We begin with the dominance of coal in ton-mileage. Dorian Gerhold calculates that in 1826 the ton-mileage of goods coming into London by road was around 19.25 million ton miles. John Armstrong estimates that in the same year the ton-mileage of coal coming into the London by sea from the north-eastern coal field alone was around 600 million ton miles (two million tons coming three hundred miles). Shipments of East Anglian grain accounted for perhaps another 20 million ton miles[ii]. This illustrates two key points. First, at this date it is likely that the total ton mileage of freight in the economy was dominated by coal. This would also have been true at our terminal date of 1911 and was probably true in 1670 too though some further work would need to be done to confirm that. From this it follows that if we can document the flow of coal around the economy we will be able to document well over half of all the freight traffic measured in ton miles. This is fortuitous because the movement of coal is particularly well documented. The second key point is the central importance of coastal shipping which, as Armstrong noted, was the dominant freight transport mode over longer distances across the eighteenth century and much of the nineteenth. Nor was shipping rapidly pushed aside by the rise of the railways. Even as late as 1911 coastal shipping still brought in around half of London's (vastly increased) annual supply of coal. Since this coal came predominantly from the north-east while the other half, supplied by rail, came from the Midlands and Yorkshire, coastal shipping still accounted for over half the ton mileage in the largest single component of freight flows, supplying London with coal.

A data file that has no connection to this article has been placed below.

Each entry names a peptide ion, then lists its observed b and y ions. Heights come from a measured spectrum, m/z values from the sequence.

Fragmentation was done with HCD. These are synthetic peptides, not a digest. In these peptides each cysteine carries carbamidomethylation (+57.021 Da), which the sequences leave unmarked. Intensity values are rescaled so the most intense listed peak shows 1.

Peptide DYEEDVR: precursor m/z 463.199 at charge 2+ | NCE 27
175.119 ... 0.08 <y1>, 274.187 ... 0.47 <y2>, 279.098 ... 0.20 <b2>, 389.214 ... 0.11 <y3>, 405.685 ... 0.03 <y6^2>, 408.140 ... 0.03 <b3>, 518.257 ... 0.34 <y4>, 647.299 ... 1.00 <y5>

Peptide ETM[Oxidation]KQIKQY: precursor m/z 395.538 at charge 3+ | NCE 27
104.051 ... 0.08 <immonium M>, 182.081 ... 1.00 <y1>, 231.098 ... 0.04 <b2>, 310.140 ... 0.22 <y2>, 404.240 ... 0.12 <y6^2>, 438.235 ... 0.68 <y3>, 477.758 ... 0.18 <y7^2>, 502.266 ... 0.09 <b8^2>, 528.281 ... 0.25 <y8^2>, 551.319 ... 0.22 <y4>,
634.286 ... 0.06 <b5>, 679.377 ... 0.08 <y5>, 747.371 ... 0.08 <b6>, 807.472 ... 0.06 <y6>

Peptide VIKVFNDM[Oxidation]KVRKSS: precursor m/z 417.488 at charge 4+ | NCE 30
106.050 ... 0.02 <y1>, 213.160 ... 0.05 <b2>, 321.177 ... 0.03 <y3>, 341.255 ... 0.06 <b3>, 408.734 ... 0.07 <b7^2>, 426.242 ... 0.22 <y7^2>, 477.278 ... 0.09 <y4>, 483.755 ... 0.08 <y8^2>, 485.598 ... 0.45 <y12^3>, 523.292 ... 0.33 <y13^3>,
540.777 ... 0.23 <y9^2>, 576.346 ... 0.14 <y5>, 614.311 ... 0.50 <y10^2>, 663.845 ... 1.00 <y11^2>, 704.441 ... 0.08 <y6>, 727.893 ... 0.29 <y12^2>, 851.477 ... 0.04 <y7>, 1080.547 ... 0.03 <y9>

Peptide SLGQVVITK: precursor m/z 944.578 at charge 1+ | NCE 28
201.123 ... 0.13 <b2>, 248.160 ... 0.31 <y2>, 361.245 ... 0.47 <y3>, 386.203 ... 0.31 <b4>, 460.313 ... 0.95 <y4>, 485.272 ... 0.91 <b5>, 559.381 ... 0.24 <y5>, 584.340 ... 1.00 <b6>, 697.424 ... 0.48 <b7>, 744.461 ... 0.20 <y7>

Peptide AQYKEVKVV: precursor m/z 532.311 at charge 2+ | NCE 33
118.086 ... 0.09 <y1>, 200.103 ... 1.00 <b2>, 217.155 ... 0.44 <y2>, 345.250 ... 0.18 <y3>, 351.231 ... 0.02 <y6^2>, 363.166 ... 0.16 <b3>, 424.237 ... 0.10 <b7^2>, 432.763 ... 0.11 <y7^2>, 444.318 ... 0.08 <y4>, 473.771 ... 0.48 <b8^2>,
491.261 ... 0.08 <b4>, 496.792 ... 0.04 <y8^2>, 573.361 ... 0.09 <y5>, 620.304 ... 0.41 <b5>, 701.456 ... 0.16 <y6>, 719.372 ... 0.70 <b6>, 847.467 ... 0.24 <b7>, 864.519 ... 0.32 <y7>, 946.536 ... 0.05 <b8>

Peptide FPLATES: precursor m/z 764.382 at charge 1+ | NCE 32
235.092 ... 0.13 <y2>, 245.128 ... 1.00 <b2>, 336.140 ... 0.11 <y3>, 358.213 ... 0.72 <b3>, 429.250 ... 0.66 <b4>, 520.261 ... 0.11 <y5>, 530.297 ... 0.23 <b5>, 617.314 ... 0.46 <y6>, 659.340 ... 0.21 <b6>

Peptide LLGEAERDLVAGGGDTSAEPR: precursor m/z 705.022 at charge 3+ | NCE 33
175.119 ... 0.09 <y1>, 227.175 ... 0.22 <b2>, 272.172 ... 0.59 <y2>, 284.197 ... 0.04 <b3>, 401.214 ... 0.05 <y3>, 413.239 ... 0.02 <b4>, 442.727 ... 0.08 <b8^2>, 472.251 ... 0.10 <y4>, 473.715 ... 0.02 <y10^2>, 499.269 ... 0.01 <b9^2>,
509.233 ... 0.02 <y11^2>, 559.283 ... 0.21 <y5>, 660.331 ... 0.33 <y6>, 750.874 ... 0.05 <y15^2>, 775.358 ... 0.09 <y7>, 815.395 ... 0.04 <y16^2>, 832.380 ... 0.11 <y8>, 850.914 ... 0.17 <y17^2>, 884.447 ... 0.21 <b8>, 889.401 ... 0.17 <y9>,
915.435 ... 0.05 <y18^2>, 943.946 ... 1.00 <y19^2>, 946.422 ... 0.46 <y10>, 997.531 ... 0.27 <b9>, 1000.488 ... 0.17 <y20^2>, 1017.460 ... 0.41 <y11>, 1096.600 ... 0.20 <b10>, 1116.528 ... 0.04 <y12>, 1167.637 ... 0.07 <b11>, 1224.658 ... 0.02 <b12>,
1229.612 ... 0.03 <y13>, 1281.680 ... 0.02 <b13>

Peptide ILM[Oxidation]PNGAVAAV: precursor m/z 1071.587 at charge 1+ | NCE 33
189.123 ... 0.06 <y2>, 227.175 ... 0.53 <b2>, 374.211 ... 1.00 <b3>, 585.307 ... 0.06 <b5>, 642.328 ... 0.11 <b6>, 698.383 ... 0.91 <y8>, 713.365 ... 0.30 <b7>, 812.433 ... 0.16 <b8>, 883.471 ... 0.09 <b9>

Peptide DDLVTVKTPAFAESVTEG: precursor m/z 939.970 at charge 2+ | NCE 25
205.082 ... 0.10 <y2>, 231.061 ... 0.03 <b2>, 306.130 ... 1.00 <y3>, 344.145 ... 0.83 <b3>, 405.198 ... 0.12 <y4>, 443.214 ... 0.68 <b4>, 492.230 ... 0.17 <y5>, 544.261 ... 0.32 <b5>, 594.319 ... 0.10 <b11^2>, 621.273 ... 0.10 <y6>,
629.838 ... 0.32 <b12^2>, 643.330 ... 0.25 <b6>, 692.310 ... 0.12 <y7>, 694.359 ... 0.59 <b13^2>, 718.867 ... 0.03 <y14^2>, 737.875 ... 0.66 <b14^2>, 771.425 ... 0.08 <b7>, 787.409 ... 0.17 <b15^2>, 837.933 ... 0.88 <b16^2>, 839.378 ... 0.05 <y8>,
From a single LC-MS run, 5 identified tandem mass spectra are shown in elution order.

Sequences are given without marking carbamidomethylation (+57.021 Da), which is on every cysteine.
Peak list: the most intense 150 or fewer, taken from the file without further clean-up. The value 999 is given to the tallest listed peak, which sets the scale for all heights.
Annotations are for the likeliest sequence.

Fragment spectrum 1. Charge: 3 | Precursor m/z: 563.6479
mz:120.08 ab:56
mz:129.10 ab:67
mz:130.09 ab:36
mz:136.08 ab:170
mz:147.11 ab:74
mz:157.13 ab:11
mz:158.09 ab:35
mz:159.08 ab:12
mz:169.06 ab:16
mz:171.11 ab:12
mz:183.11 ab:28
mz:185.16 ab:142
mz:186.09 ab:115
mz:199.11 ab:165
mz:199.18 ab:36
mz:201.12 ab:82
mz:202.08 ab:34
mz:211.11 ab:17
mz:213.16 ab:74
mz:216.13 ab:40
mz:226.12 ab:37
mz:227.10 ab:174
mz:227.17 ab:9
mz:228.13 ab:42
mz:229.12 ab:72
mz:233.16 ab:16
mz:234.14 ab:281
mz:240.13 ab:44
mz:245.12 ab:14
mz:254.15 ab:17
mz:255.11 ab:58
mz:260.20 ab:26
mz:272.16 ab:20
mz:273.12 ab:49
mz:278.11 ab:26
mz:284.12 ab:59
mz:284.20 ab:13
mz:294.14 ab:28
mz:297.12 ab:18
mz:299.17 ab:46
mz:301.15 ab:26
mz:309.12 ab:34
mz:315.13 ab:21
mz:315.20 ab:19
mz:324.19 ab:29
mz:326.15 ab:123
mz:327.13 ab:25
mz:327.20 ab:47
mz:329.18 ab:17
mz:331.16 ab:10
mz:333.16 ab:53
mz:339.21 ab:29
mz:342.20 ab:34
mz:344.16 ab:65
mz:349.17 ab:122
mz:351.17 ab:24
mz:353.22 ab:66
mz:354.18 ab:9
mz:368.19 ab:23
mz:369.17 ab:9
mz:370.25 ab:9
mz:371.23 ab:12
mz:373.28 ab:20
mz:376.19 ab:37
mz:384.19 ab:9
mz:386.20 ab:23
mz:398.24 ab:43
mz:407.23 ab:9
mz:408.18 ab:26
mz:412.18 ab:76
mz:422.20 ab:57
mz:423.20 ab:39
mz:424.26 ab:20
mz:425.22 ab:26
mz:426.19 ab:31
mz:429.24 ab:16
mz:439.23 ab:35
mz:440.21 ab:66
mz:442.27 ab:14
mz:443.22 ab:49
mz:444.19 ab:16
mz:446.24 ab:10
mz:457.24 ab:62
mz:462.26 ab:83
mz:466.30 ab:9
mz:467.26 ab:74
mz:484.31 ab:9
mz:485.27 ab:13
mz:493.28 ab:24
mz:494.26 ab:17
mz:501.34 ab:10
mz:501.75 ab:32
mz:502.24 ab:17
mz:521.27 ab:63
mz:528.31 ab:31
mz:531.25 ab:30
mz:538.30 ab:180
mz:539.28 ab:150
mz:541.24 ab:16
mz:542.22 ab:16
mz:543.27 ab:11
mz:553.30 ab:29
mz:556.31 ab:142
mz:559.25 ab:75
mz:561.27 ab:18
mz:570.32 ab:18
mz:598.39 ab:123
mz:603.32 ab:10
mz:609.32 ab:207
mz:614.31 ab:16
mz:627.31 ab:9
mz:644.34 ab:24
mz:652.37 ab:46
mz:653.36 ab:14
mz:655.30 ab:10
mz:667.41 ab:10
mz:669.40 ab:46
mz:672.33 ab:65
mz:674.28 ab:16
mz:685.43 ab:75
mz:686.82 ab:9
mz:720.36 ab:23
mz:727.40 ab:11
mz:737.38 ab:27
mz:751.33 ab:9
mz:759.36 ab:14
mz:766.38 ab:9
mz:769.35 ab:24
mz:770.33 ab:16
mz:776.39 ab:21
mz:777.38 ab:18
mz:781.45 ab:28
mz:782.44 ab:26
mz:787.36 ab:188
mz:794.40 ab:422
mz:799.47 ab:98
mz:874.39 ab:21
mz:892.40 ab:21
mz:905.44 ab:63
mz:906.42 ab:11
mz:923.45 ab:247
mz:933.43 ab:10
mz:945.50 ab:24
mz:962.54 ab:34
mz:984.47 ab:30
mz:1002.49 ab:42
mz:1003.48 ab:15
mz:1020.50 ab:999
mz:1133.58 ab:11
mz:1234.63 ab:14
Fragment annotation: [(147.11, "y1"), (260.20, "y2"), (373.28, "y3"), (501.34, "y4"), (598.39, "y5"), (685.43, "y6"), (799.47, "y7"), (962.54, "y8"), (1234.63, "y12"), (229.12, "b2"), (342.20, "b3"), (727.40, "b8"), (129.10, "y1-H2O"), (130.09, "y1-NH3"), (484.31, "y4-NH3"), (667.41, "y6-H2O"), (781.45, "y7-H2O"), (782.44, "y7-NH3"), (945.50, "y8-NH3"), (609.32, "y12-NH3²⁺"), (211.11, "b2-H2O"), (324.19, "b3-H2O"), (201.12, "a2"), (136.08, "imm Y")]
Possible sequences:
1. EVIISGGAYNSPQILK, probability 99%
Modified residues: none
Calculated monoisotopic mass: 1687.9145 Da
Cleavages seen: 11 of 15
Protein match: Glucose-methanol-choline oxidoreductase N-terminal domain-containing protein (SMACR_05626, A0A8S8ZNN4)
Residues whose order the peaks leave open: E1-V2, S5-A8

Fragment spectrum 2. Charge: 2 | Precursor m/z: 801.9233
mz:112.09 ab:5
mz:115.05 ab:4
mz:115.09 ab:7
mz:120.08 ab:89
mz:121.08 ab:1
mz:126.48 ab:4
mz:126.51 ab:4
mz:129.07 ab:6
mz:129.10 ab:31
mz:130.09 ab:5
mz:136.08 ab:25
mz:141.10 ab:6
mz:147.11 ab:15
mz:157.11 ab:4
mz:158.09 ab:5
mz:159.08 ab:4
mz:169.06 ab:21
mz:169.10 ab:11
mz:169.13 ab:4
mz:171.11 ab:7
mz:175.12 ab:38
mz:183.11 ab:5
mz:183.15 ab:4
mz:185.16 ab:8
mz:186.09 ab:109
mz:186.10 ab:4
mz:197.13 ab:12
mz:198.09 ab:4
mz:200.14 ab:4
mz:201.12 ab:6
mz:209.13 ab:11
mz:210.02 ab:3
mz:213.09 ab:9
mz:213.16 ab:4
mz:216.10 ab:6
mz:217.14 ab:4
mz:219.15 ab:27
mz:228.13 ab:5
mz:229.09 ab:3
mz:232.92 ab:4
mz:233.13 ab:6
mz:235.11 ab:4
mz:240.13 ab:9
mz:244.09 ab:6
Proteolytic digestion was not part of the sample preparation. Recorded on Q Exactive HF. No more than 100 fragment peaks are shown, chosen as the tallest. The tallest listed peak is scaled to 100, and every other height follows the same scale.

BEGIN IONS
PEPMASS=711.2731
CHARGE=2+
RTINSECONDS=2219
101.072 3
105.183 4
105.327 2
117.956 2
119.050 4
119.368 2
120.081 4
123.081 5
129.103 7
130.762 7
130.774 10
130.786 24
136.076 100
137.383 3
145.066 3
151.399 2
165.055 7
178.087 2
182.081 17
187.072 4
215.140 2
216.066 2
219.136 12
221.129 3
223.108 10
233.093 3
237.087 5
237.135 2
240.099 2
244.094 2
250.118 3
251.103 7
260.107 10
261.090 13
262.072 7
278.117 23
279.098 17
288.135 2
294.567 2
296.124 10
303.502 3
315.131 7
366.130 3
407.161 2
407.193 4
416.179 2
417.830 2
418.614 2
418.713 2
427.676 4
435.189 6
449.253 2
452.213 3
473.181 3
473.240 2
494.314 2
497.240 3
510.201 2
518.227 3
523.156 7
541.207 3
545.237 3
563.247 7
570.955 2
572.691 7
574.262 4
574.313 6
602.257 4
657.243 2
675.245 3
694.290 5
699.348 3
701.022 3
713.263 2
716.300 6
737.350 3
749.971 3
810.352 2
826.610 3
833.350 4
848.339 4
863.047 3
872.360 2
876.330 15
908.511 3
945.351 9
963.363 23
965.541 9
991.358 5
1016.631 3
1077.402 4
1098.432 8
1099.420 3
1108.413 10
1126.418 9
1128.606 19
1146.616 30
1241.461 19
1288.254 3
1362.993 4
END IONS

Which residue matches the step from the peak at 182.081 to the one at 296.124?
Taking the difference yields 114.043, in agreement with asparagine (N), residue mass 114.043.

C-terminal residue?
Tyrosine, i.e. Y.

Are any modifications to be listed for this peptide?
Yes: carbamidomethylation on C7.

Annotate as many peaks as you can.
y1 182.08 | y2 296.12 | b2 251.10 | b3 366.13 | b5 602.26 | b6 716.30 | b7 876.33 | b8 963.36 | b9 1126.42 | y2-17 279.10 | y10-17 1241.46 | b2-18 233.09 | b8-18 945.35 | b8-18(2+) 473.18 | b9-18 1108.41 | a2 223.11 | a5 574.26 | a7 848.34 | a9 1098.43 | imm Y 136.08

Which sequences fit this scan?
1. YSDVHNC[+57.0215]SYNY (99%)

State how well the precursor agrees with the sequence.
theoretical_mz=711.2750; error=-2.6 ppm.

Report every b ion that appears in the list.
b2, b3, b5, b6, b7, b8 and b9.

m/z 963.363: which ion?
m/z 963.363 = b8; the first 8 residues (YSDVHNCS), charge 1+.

Turning now to the modelling of flows in 1911, we can begin with what we planned to do on our Leverhulme grant. We alluded in the application to the possibility of using the Railway Returns to model the flow of good and passengers around the rail network in 1911 but we were uncertain how much could be achieved and explicitly noted that this was one element of the project that we might have to cut back in order the focus on more central components of the Leverhulme project. The Railway Returns, which were published annually from 1870 and more intermittently before that, contain tabulations of aggregated data for each railway company. These included: (i) the number of miles of line (distinguishing double and single tracked lines; (ii) the tonnage of minerals with the tonnage for coal listed separately from other minerals; (iii) the tonnage of other merchandise transported (but not the ton mileage or over which miles of that company's network the goods were moved); (iv) the number of locomotives; (v) the number of carriages; (vi) the revenues from the mineral and general merchandise and also from first, second and third class passengers and from season ticket holders; (vii) the tonnage of coal used and much else. The first step to linking this flow data to our rail GIS will be to attach attribute data with the company name to each section of our rail GIS. Only then can the data we would digitise from the Railway Returns be linked to the GIS. Some of this we can accomplish with our present funding and this is likely to be sufficient for us to model the flow of passengers around the rail network in 1911 (with certain limitations which we could move beyond if the pilot is funded). We will be able to compare this with the volume of passengers by stage coach in 1830 and c.1680, all within the Leverhulme project.